Photograph of sherd of Grass Tempered Ware pottery. Fabric 50 on the Worcestershire Ceramics Database.
Fabric 50 on the Worcestershire Ceramics Database – Grass tempered ware. Photograph © Worcestershire County Council

Middle to Late Saxon pottery and sceatta has been recorded within the village of Sedgeberrow, indicating a level of settlement continuity and significance (Price and Watson, 1984). Small assemblages of the later, wheel thrown, Stamford type wares, Stafford ware and St Neots ware, the sources of which are all out of county, have also been found in both Droitwich and Worcester.

Crowland Abbey Ware

An archaeological programme of works along the route of a portable water transfer pipe, between Lickhill, Stourport-on-Severn and Frankley Reservoir, Birmingham, recovered an unusual sherd of Crowland Abbey-type ware, within a pit feature, south of the village of Belbroughton (Area G38). Crowland Abbey Ware typically has a distribution centred on the eastern half of the country, and in-particular from towns formerly under Danelaw.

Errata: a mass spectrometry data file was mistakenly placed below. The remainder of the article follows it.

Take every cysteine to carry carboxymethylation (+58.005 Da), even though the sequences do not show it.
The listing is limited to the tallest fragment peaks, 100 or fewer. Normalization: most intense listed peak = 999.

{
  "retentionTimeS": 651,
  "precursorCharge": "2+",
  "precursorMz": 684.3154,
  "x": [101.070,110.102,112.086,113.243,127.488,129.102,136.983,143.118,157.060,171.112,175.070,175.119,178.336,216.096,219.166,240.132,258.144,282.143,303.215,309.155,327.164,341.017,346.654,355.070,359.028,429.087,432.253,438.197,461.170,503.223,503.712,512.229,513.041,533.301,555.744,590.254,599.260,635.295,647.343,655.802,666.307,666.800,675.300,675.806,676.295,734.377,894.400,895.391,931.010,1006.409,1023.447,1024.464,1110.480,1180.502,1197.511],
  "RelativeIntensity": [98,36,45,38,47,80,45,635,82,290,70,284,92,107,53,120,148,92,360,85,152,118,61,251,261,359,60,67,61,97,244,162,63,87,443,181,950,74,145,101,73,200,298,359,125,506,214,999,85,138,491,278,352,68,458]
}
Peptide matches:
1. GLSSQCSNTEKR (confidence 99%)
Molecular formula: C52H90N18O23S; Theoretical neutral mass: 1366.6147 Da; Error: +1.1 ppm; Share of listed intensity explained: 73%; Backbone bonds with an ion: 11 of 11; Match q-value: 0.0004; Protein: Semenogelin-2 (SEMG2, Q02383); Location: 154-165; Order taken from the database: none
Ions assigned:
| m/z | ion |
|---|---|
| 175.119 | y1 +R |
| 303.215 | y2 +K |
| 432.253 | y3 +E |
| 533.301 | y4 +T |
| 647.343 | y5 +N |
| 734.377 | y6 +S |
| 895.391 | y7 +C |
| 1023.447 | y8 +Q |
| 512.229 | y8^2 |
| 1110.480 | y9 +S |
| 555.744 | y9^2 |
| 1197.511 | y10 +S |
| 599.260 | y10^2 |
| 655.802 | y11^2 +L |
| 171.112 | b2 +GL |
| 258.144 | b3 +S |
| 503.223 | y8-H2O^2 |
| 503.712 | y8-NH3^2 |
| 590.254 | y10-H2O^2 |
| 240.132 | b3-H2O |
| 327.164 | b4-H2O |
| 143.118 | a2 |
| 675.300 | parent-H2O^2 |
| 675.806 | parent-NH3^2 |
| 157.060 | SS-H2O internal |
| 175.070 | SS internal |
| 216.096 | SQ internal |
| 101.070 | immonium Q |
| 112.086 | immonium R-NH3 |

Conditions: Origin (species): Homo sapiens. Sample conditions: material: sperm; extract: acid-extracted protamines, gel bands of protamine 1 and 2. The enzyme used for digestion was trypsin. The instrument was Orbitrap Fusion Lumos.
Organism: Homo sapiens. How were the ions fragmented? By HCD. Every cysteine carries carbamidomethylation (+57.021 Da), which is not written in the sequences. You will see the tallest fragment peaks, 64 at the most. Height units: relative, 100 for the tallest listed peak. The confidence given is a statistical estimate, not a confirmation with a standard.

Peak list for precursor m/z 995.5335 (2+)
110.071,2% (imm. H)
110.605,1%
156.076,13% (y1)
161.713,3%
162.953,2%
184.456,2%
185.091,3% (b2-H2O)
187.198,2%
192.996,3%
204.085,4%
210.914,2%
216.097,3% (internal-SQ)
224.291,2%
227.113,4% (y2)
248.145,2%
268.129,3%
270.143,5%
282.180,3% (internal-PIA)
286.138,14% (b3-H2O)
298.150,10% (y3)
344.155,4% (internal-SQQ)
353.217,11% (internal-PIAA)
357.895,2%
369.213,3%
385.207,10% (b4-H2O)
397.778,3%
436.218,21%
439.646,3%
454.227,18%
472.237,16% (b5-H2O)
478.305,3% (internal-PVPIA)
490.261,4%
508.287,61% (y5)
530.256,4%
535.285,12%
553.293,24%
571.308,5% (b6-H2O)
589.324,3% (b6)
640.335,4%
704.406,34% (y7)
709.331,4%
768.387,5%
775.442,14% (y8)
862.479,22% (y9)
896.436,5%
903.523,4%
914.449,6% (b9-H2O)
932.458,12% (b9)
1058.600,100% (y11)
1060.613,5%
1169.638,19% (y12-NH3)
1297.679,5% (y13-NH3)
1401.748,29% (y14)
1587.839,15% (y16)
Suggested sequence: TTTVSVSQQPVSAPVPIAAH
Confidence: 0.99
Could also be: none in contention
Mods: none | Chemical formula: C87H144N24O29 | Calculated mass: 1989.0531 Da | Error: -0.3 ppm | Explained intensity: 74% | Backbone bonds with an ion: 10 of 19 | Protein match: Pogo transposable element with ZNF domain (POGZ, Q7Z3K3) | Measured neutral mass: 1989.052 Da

Dating to c. 1050-1150/1200, the sherd’s chemical components closely resembled those of sherds from the contemporary royal site of Sigtuna in Sweden, an important royal and commercial centre at the time Crowland Abbey ware was manufactured, as well as Stoke Quay, Ipswich.